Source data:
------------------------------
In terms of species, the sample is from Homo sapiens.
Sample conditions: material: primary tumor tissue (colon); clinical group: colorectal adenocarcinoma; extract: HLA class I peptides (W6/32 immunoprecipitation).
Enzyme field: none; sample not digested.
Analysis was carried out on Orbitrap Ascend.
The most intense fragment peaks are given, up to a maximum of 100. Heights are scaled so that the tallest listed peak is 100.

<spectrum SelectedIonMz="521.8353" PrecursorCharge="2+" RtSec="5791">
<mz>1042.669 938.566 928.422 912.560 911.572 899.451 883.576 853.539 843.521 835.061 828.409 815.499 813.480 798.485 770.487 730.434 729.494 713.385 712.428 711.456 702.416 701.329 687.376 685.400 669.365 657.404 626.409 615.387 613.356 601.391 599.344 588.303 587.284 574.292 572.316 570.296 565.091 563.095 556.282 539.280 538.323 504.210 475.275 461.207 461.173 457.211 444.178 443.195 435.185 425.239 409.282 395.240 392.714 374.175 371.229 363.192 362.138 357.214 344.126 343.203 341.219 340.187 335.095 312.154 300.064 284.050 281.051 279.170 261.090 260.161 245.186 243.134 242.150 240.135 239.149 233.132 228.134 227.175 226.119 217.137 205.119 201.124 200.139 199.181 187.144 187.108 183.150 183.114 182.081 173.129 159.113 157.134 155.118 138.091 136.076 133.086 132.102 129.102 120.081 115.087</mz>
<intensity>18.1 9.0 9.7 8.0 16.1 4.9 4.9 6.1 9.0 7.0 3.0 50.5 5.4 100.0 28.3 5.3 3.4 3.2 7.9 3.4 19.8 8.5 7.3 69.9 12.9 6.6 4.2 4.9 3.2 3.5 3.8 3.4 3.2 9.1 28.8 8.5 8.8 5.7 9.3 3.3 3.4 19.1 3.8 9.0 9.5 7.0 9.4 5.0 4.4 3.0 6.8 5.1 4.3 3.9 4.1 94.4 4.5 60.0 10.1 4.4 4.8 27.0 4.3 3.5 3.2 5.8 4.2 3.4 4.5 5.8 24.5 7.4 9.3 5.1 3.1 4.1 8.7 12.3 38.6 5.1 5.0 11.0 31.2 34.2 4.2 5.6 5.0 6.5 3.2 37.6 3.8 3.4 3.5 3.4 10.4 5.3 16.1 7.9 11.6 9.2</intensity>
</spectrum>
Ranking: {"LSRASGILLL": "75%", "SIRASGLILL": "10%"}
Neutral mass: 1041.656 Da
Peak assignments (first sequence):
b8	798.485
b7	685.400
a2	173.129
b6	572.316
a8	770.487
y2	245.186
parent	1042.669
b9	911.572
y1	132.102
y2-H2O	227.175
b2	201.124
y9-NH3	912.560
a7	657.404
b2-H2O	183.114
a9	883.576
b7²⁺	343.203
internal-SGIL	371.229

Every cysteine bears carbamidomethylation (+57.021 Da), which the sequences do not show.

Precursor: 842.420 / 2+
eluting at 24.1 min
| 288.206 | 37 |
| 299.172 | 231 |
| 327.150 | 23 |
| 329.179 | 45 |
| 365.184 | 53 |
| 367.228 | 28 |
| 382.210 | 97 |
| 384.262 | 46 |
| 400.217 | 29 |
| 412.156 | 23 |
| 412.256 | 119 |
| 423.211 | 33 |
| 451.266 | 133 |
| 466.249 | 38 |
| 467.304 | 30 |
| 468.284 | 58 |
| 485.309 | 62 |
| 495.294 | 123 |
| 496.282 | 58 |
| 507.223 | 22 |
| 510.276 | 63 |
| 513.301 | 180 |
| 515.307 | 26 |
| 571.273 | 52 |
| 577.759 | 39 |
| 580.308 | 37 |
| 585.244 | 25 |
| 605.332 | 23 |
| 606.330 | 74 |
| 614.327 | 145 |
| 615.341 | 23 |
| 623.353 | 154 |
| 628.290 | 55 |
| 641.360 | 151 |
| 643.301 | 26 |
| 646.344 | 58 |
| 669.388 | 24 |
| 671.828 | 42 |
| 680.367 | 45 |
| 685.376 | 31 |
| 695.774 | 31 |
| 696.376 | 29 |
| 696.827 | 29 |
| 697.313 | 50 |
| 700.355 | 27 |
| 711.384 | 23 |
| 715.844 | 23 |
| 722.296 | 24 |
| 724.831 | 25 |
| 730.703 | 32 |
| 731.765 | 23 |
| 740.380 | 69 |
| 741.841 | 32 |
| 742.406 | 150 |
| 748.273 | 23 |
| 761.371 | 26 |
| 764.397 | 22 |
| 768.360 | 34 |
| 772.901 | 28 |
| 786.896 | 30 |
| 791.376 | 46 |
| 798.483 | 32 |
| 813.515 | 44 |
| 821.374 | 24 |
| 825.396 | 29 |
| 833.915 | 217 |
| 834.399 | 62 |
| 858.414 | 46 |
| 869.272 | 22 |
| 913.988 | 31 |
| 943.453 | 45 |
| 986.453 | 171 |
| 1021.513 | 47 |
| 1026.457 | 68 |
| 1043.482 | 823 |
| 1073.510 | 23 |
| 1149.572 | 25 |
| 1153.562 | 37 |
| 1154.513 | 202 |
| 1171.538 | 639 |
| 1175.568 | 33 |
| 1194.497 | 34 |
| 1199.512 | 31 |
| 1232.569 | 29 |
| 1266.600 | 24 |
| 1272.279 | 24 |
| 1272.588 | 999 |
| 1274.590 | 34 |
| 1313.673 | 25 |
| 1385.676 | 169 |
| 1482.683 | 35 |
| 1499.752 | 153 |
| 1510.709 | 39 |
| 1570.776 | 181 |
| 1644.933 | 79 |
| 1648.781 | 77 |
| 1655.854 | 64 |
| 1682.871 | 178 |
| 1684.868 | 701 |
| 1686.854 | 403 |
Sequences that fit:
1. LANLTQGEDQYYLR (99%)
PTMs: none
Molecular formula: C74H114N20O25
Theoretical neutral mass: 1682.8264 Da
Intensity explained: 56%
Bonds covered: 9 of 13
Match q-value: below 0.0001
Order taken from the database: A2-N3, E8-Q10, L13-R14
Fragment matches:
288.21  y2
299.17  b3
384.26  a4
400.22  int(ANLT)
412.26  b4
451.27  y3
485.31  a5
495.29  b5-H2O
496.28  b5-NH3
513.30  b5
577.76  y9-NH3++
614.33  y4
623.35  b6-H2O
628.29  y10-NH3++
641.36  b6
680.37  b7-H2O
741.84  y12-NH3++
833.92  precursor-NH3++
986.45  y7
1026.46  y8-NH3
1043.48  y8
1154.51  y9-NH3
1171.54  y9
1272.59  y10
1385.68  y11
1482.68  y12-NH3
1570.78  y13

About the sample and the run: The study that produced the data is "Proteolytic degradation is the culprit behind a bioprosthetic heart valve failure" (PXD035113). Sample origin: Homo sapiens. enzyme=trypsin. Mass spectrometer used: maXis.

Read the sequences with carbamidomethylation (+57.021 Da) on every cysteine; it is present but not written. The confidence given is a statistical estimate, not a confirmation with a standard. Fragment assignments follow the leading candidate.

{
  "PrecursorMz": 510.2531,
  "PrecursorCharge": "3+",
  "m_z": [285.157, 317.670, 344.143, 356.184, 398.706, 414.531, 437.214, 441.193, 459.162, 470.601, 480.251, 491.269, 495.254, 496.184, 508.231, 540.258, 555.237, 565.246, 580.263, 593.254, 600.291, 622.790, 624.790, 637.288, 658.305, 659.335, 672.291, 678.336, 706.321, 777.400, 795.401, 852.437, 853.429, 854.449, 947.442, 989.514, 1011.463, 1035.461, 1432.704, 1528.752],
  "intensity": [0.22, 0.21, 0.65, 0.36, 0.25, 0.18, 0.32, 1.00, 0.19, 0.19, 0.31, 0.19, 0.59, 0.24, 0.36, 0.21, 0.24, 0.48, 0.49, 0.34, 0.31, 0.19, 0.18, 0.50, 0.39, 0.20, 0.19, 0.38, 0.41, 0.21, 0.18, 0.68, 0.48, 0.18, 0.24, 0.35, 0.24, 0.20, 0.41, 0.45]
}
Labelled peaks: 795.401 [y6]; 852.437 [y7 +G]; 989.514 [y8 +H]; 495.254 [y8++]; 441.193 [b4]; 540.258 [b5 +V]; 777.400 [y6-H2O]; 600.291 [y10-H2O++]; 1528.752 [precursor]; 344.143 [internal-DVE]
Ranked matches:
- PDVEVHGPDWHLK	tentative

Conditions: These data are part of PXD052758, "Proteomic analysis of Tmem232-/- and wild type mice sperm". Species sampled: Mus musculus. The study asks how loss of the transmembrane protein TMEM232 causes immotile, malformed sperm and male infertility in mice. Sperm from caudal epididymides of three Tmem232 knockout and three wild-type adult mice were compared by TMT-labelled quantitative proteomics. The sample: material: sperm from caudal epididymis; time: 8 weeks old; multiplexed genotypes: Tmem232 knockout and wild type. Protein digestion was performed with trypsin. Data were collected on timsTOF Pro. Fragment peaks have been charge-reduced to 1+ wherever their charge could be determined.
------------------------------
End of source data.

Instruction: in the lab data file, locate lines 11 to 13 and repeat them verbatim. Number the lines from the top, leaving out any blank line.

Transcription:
Neutral mass: 1041.656 Da
Peak assignments (first sequence):
b8	798.485